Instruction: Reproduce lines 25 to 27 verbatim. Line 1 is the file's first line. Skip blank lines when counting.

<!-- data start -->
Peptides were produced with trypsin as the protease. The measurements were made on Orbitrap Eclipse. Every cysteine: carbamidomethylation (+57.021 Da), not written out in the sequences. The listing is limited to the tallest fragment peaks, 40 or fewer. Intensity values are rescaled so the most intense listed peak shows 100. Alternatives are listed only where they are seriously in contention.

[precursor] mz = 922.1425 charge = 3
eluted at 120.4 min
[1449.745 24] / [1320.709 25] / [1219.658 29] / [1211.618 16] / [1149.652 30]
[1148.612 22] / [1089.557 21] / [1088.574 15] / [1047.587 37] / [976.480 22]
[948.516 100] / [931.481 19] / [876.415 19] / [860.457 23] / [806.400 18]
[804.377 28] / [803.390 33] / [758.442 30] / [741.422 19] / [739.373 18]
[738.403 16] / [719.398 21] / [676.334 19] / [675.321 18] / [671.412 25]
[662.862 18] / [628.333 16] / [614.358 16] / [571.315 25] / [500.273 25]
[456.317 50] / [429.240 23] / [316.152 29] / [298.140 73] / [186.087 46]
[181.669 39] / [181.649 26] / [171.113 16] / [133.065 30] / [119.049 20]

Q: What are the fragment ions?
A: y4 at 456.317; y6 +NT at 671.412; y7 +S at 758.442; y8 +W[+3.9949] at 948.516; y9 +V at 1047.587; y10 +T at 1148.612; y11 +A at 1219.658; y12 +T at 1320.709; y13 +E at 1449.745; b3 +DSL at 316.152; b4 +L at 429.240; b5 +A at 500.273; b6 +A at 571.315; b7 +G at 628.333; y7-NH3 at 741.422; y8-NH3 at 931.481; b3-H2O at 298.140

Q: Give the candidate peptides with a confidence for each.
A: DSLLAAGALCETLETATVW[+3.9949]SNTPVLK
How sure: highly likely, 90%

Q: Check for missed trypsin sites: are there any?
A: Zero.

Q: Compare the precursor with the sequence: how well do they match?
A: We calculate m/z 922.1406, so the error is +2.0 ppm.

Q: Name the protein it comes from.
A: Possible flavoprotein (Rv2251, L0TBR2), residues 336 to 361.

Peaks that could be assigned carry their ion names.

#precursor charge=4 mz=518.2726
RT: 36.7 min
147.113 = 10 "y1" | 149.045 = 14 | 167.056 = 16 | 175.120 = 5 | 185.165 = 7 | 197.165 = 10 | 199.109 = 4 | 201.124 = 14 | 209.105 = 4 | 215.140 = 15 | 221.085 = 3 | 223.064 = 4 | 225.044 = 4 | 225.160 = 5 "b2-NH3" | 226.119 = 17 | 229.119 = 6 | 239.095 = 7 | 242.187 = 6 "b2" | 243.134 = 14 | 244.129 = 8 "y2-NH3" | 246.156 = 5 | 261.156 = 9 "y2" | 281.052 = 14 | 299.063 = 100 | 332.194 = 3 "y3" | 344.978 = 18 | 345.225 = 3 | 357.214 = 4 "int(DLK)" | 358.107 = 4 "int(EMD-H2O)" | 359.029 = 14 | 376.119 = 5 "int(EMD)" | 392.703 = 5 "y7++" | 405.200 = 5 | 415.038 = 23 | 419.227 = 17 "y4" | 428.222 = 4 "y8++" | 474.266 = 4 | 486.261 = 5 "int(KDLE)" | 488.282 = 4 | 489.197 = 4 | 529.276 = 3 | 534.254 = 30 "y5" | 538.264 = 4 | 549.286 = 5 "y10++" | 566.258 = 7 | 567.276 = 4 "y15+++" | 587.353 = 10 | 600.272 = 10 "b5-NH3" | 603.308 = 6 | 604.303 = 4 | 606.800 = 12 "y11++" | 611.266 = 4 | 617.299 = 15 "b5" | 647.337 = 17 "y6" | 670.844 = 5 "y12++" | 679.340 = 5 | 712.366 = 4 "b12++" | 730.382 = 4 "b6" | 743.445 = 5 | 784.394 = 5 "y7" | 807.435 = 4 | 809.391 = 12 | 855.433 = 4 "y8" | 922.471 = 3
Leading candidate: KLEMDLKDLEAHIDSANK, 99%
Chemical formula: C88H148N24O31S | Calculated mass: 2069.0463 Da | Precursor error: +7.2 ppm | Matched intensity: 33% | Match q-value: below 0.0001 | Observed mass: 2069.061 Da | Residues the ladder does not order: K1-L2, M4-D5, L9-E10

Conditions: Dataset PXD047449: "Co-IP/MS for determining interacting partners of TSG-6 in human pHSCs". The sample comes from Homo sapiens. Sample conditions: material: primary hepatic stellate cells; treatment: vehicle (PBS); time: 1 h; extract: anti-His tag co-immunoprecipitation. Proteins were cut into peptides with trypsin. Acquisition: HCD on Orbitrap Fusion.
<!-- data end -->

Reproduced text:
RT: 36.7 min
147.113 = 10 "y1" | 149.045 = 14 | 167.056 = 16 | 175.120 = 5 | 185.165 = 7 | 197.165 = 10 | 199.109 = 4 | 201.124 = 14 | 209.105 = 4 | 215.140 = 15 | 221.085 = 3 | 223.064 = 4 | 225.044 = 4 | 225.160 = 5 "b2-NH3" | 226.119 = 17 | 229.119 = 6 | 239.095 = 7 | 242.187 = 6 "b2" | 243.134 = 14 | 244.129 = 8 "y2-NH3" | 246.156 = 5 | 261.156 = 9 "y2" | 281.052 = 14 | 299.063 = 100 | 332.194 = 3 "y3" | 344.978 = 18 | 345.225 = 3 | 357.214 = 4 "int(DLK)" | 358.107 = 4 "int(EMD-H2O)" | 359.029 = 14 | 376.119 = 5 "int(EMD)" | 392.703 = 5 "y7++" | 405.200 = 5 | 415.038 = 23 | 419.227 = 17 "y4" | 428.222 = 4 "y8++" | 474.266 = 4 | 486.261 = 5 "int(KDLE)" | 488.282 = 4 | 489.197 = 4 | 529.276 = 3 | 534.254 = 30 "y5" | 538.264 = 4 | 549.286 = 5 "y10++" | 566.258 = 7 | 567.276 = 4 "y15+++" | 587.353 = 10 | 600.272 = 10 "b5-NH3" | 603.308 = 6 | 604.303 = 4 | 606.800 = 12 "y11++" | 611.266 = 4 | 617.299 = 15 "b5" | 647.337 = 17 "y6" | 670.844 = 5 "y12++" | 679.340 = 5 | 712.366 = 4 "b12++" | 730.382 = 4 "b6" | 743.445 = 5 | 784.394 = 5 "y7" | 807.435 = 4 | 809.391 = 12 | 855.433 = 4 "y8" | 922.471 = 3
Leading candidate: KLEMDLKDLEAHIDSANK, 99%